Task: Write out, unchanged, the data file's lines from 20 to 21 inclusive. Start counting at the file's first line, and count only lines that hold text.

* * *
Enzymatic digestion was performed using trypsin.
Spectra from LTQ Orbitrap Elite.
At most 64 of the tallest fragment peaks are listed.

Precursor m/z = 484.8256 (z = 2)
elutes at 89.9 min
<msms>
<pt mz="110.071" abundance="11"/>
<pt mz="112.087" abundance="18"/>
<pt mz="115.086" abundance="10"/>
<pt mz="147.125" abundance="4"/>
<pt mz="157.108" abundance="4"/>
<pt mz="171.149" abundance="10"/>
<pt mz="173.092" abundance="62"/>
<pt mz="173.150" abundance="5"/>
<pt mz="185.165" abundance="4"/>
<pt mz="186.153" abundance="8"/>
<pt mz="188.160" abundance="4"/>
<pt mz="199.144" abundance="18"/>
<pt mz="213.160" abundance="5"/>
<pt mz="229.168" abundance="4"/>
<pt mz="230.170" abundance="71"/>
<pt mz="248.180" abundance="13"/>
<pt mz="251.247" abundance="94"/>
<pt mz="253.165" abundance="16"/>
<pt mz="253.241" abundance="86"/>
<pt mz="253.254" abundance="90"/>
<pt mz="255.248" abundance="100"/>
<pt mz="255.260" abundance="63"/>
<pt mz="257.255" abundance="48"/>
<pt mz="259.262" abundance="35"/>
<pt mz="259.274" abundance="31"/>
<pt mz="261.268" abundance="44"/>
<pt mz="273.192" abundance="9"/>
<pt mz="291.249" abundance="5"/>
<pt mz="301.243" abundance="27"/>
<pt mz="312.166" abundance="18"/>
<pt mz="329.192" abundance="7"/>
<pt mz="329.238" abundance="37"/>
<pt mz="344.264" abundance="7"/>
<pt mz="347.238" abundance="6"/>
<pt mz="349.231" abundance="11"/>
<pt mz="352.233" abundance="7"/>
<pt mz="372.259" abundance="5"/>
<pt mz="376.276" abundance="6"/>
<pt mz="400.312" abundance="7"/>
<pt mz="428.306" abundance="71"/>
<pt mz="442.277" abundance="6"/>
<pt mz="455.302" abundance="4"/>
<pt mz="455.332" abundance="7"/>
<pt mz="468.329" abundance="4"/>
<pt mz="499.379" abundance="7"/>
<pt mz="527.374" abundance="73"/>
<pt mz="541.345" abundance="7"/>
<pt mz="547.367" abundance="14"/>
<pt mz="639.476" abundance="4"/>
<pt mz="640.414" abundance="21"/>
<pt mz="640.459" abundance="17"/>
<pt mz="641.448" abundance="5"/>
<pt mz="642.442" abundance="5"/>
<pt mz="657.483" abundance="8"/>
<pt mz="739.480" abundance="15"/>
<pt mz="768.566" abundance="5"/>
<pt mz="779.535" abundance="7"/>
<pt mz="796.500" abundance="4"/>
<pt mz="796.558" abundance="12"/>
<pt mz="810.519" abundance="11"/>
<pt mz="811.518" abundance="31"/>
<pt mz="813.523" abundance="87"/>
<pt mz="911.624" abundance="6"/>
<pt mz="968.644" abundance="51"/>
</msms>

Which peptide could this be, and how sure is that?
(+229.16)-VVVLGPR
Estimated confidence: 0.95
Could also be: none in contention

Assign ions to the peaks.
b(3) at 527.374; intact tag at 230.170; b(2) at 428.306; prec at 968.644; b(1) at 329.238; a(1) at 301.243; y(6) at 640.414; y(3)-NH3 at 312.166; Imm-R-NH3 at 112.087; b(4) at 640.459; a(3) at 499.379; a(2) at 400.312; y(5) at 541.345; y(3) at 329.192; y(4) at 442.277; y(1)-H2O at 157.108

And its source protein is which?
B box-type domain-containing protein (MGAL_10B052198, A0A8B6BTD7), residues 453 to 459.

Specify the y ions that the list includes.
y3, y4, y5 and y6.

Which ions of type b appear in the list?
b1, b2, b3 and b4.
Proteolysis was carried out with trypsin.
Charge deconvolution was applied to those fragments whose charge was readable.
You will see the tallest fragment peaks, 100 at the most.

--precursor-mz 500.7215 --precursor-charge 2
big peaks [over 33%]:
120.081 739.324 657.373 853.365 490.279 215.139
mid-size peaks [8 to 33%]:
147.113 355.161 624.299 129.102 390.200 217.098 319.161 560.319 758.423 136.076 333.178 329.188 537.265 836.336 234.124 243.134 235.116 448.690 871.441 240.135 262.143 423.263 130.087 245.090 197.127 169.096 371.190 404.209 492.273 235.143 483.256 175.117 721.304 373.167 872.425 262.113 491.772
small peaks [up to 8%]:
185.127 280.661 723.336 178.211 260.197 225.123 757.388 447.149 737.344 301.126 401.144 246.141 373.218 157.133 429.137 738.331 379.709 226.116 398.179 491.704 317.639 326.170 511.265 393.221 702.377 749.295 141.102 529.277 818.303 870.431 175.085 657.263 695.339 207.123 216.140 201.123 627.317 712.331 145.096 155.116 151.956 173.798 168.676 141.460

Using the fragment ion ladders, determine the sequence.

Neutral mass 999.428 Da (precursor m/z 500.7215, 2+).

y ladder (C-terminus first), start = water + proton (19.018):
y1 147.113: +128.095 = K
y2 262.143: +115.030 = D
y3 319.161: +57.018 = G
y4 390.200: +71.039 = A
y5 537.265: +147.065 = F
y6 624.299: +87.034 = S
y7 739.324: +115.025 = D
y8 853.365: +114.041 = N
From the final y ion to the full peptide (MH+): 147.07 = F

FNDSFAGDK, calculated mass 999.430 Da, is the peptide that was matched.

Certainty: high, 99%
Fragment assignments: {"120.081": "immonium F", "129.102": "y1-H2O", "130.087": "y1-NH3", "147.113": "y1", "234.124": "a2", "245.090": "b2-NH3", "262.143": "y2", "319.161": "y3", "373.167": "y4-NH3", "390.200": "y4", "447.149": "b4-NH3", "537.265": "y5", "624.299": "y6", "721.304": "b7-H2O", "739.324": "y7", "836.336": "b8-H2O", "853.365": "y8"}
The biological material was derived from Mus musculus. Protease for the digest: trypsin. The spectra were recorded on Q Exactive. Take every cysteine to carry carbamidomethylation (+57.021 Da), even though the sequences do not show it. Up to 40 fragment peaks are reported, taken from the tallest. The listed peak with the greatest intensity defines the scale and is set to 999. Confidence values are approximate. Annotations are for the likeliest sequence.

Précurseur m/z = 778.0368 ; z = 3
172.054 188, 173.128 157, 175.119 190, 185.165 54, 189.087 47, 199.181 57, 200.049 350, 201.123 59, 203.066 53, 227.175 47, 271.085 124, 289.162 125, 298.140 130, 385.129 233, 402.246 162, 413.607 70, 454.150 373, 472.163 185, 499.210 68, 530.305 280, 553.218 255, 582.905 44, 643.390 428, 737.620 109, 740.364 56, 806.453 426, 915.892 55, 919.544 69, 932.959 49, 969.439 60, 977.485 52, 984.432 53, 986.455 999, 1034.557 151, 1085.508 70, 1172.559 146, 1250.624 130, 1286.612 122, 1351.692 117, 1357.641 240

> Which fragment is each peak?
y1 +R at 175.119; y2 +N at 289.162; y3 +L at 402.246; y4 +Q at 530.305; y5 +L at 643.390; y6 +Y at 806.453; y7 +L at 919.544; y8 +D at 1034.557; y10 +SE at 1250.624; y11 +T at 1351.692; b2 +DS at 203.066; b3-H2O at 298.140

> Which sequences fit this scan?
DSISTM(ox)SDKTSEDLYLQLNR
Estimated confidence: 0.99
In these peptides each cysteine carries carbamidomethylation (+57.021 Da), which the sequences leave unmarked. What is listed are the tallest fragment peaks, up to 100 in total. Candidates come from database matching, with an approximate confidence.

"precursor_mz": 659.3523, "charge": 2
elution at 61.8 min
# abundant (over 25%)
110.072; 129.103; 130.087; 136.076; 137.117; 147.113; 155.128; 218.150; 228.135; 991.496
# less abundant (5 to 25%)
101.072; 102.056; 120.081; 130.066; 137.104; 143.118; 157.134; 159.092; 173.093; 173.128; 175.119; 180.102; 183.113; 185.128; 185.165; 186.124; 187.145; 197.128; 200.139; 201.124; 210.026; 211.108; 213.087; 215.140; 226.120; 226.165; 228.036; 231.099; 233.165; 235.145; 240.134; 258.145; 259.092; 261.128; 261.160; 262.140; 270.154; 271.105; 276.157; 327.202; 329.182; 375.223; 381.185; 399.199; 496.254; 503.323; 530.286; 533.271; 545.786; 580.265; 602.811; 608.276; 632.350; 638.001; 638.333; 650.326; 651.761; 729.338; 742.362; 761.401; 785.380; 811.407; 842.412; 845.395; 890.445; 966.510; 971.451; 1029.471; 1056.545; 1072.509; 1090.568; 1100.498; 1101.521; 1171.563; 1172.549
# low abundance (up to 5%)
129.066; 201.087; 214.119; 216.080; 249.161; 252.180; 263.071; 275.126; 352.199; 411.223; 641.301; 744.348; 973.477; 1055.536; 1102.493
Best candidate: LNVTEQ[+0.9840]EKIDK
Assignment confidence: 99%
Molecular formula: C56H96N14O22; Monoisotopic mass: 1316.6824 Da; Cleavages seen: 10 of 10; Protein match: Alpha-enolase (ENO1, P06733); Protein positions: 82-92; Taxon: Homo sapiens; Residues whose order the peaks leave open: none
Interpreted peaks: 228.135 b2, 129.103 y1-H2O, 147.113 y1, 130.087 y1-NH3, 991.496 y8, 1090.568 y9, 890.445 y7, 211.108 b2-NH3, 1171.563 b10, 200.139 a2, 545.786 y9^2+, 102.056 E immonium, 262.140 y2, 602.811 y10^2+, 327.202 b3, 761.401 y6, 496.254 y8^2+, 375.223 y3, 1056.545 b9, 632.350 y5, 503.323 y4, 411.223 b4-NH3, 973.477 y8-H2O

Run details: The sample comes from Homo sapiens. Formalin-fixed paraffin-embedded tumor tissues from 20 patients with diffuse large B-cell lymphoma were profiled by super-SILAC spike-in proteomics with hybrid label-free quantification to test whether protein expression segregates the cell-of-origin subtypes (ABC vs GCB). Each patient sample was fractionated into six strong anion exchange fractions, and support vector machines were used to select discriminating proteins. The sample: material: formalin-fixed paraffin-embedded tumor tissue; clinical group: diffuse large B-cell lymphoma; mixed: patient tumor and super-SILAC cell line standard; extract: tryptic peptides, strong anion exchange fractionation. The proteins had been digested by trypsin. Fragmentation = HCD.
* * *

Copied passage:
<pt mz="229.168" abundance="4"/>
<pt mz="230.170" abundance="71"/>